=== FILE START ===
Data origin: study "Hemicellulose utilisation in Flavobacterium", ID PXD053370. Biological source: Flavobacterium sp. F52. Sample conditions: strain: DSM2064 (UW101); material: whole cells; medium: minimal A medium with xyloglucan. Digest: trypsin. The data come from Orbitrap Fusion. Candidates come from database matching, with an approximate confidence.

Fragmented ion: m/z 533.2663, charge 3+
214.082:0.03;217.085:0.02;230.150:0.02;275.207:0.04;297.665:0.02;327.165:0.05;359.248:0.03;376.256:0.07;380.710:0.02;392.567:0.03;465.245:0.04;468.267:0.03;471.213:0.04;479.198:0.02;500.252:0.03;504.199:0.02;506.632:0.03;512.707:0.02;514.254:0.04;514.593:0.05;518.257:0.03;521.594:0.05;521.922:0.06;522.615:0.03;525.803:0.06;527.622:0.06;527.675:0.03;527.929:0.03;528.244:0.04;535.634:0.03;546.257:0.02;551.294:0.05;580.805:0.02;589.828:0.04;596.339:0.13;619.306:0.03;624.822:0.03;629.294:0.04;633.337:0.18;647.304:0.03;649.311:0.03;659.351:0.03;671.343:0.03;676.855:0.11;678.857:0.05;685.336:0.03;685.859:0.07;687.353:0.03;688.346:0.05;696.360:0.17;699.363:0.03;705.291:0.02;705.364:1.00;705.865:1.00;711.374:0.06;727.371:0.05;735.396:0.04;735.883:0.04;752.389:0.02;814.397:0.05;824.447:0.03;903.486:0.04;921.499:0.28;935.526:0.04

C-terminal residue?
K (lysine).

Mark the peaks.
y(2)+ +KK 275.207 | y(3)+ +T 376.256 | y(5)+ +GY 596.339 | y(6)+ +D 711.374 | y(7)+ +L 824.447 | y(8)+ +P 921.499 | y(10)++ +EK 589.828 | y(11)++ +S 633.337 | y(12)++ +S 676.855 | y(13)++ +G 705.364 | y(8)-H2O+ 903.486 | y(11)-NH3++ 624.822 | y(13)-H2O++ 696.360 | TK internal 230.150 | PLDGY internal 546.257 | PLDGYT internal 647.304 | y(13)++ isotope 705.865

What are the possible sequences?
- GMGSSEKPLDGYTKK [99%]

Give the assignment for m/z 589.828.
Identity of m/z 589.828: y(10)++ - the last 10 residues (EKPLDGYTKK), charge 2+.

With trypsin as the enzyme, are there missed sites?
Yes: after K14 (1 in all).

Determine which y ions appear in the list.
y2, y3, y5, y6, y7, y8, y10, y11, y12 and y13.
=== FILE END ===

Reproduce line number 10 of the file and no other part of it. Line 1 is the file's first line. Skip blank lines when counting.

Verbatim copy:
Give the assignment for m/z 589.828.